SVN Capial: Why Remain Fully Invested?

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Recently, I was invited to speak to the undergrad students at the Business-School (Collett School of Business) of the University of Alabama (UAB) at Birmingham. Like most kids of their age, these 20-somethings were trying to figure out a career path after graduation.

And so, after a brief presentation followed by a robust Q&A session, as I was preparing to head back to my room, a few students started peppering me with questions: some questions were about investing, some about investment banking, and others about my career to this point.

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One particular student asked a couple of interesting questions that related to portfolio management, and I could tell that he had given them a lot of thought. One of these questions was: “How much cash do you carry in the portfolio?”

This simple question appears to trouble not just individual investors, but also many professional managers. After all, with the markets being down again this year, wouldn’t it make sense to sit on cash and wait out the 1000-days of chaos that started in February 2020? In this brief note, I will tell you how I handle cash within SVN Capital in more detail.

As soon as the kid asked me the question I was reminded of Adam Smith, who wrote in his wonderful book ‘The Money Game,’ “The first thing you have to know is yourself…if you don’t know who you are, this is an expensive place to find out.” I will come back to this later.

Many “investors” have a short time horizon which leads them to trade more frequently in their portfolios. They may think it prudent to sit on cash, particularly in a year like this one when the stock market has been down throughout.

The trouble with this thinking is that one must be right twice: and I do not know anybody who has consistently mastered the art of selling at the top and buying at the bottom. The other problem with this line of thinking is that sitting on cash and waiting for a correction or pull back, by definition, makes one pessimistic. Here I am reminded of Peter Lynch, who said, “Unless you are a short seller or a poet looking for a wealthy spouse, it never pays to be pessimistic.”

So, what is the right approach?

Earlier this year, JP Morgan Wealth Management released the following chart, which I believe answers this question.

Remain Fully Invested

Remaining Fully Invested

Over the last 20 years, remaining fully invested in the market resulted in a 9.40% return. But missing 10 of the best days in the market cut the return by almost half. It got progressively worse for missing the 20 best days or 30 best days in the market.

The real punchline from the chart is that “seven of the 10 best days occurred within 15 days of the 10 worst days.” This is worth repeating and pondering. Seven of the 10 best days occurred within 15 days of the 10 worst days. Since nobody is privy to the future, and since businesses produce returns significantly better than cash, we are better off remaining invested.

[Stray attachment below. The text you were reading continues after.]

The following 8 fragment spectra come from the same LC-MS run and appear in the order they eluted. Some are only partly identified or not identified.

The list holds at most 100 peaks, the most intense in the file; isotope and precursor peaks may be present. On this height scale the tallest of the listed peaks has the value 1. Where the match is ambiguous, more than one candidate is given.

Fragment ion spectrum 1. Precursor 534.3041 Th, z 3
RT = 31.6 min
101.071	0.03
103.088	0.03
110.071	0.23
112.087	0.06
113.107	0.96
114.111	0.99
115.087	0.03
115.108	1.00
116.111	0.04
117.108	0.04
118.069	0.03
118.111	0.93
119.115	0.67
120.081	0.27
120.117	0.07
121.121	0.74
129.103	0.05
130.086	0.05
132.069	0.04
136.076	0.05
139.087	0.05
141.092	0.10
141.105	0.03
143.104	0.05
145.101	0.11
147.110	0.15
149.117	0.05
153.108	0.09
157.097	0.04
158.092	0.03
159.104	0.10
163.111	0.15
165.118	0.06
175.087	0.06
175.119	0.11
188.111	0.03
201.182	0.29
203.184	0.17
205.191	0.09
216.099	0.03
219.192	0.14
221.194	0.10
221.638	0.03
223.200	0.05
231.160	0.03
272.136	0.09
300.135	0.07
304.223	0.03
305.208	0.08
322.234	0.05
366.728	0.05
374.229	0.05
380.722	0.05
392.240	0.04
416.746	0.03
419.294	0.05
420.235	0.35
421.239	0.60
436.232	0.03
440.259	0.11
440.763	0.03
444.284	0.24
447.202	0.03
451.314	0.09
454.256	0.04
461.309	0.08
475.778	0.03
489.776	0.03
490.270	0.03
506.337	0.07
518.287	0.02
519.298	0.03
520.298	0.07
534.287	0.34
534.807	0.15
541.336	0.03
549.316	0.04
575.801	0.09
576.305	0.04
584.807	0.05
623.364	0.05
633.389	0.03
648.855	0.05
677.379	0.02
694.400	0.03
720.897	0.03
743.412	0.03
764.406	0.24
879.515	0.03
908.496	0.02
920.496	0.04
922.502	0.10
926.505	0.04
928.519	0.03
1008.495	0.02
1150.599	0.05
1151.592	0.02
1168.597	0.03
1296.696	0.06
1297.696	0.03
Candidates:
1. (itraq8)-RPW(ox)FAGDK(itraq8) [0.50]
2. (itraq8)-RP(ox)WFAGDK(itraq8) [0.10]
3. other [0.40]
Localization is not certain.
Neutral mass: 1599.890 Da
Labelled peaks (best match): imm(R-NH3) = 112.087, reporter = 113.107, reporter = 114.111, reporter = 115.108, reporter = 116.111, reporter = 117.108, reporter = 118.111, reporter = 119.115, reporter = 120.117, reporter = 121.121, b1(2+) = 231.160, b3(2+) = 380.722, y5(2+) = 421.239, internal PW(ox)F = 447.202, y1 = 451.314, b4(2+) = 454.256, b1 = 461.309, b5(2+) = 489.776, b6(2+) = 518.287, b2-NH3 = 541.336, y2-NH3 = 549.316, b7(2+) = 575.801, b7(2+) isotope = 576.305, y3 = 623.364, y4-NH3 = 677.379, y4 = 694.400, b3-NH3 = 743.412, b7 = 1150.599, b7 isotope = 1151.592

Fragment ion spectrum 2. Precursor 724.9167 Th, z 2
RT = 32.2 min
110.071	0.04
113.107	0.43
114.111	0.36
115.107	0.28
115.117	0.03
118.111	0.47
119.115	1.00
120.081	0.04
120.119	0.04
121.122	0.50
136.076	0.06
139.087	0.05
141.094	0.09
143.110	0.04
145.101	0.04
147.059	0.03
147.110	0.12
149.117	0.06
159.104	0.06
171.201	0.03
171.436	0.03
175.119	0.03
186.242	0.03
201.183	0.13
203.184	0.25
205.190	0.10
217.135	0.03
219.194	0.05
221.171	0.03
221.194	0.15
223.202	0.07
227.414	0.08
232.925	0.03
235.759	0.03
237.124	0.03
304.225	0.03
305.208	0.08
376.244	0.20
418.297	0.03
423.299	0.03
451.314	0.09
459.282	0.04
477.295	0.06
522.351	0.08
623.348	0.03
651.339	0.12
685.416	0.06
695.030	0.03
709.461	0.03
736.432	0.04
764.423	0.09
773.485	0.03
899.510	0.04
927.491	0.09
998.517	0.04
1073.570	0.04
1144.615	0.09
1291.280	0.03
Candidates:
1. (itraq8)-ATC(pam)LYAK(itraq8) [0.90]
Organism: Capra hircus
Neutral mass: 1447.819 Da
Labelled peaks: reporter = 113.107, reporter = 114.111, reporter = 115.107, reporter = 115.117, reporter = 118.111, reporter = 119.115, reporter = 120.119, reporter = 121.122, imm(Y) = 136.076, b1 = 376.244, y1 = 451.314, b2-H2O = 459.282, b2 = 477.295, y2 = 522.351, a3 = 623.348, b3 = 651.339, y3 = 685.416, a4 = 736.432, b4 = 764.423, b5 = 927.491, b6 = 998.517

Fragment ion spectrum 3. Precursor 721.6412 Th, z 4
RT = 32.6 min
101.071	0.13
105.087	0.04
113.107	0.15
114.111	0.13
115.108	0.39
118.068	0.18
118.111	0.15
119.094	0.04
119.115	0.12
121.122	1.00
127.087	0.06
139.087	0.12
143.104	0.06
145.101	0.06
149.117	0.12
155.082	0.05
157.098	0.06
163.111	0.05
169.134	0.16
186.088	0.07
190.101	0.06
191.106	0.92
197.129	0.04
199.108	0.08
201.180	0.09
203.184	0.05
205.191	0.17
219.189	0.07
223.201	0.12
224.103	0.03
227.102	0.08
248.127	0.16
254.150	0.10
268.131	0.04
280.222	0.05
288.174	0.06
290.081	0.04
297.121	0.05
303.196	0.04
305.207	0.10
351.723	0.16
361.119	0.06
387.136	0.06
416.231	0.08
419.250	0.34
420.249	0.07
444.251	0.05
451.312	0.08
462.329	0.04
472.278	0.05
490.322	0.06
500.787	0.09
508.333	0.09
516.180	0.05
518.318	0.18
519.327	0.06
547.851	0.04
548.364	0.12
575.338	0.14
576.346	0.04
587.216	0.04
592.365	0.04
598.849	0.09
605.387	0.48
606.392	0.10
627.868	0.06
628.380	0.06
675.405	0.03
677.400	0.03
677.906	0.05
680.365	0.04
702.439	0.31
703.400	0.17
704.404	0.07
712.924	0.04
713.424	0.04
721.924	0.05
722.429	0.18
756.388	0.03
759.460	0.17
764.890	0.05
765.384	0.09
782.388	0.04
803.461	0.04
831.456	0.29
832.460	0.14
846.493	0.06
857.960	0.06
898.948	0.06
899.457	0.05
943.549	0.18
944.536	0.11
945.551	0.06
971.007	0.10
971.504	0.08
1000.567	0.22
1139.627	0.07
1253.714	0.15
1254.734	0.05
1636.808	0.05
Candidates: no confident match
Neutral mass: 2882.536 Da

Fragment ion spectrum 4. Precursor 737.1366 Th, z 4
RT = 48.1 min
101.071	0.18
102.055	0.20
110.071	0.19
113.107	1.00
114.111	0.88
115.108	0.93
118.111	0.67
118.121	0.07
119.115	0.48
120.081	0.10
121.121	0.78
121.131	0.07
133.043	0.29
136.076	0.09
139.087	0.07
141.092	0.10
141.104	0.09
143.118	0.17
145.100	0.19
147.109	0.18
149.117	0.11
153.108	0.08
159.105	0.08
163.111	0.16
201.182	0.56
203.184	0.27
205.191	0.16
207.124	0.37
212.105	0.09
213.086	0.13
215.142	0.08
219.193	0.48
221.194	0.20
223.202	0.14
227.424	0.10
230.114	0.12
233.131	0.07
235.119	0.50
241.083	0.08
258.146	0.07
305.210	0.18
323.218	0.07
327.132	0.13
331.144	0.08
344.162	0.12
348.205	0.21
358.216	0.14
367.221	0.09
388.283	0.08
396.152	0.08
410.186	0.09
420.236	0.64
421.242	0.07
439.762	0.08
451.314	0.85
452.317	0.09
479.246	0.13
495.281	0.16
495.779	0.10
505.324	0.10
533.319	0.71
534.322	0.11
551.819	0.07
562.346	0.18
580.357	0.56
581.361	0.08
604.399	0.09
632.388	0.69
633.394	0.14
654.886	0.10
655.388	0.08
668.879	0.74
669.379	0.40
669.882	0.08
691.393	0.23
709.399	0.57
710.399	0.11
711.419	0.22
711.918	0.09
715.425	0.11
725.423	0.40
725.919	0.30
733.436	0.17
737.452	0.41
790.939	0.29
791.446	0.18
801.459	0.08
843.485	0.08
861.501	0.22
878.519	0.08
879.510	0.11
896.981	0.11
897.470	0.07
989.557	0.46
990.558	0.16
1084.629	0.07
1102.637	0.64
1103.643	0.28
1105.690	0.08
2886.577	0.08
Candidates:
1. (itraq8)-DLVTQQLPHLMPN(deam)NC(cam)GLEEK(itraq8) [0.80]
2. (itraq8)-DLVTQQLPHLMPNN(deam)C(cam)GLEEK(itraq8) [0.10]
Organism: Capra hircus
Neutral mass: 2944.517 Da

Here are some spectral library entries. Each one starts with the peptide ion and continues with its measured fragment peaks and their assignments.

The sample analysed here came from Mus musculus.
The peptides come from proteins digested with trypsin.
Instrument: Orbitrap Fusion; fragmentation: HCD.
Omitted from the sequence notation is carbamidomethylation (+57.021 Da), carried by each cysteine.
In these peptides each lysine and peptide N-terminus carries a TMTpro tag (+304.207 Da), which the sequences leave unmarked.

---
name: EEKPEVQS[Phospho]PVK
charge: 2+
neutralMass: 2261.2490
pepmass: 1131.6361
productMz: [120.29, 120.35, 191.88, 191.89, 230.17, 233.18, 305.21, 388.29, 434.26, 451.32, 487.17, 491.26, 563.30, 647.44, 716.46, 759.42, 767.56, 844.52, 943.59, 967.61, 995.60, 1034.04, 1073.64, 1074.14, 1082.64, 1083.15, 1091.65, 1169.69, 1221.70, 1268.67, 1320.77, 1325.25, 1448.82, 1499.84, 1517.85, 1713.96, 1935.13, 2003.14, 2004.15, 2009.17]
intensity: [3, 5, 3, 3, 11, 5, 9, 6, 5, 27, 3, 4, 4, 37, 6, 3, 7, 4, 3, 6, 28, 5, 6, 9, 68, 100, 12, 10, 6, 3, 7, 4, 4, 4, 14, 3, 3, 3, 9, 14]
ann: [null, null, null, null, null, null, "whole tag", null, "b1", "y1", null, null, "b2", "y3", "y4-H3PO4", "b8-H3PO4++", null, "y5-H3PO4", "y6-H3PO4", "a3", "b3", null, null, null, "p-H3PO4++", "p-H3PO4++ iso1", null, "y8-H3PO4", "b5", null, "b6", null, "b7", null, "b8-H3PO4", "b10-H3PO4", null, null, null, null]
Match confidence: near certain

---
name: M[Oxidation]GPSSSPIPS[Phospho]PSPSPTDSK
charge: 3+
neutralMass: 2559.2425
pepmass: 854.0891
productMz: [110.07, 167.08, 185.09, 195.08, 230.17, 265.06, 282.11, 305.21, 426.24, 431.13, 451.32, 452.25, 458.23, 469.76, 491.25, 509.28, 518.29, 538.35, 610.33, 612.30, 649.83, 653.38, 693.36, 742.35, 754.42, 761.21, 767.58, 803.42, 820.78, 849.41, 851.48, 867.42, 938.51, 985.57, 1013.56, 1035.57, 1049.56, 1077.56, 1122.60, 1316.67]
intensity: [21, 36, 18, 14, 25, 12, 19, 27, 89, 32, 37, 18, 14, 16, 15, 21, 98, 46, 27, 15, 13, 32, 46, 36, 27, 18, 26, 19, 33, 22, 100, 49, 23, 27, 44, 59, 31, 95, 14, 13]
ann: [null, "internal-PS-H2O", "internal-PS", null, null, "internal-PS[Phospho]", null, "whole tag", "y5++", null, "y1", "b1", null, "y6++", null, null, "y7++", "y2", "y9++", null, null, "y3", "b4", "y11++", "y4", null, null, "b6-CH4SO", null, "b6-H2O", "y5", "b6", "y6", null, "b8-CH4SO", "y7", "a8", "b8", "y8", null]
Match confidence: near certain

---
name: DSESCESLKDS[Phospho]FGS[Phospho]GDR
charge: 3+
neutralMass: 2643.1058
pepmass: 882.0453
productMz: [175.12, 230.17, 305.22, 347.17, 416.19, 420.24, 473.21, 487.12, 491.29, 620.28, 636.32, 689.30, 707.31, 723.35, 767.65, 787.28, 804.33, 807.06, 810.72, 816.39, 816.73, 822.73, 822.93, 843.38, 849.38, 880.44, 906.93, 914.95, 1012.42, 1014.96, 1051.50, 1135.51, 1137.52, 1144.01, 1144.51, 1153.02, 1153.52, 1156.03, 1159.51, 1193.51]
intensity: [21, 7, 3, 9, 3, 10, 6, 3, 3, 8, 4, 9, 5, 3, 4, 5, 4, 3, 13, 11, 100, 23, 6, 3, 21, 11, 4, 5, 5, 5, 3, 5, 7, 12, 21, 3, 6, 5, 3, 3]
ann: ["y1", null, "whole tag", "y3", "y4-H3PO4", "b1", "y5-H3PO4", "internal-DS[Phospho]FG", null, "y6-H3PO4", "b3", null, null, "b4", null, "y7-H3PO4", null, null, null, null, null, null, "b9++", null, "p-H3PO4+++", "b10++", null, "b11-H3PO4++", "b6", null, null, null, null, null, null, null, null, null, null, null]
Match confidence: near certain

So, what type of businesses should you be invested in? To answer this, let me refer to Michael Mauboussin’s recent interview of Todd Combs. Todd is one of two managers that Warren Buffett and Charlie Munger hired to manage money alongside Warren within Berkshire Hathaway. Michael is an author and professor at Columbia University. What follows is a bit of that conversation between the two:

Combs recalled that the first question Charlie Munger ever asked him was what percentage of S&P500 businesses would be “better businesses” in five years. Combs believed that it was less than 5% of S&P500 businesses, whereas Munger stated that it was less than 2%.

You can have a great business, but it doesn’t mean it will be better in five years. The rate of change in the world is significant, which makes this exercise difficult; but this is something that Charlie, Warren and Todd think about.

I thought this was a fantastic piece of information about how these great minds think about quality business. I too think there are only a few businesses that can remain high quality over time. Most often, this will be due to their sustainable competitive advantages.

Now, returning to that statement about knowing yourself. At SVN Capital, I am an investor in businesses that not only generate high returns on incremental capital, but also have terrific reinvestment opportunities, the combination of which leads to value creation. Many of them are owner-operated.

Since very few businesses meet all the investment criteria, I remain invested in only a few - 10 to be precise. And I’d like to remain invested in them for a long time - preferably several years. For me, cash, as a result, is what is left after allocating to these quality businesses.

I continue to believe that time in the market is more important than timing the market. So, my approach is to remain fully invested and I currently have approximately 2.0% in cash. Obviously, it is not the only way to manage cash in the portfolio. But for me, with a focus on high-quality businesses and with a time horizon in years, remaining fully invested is what works.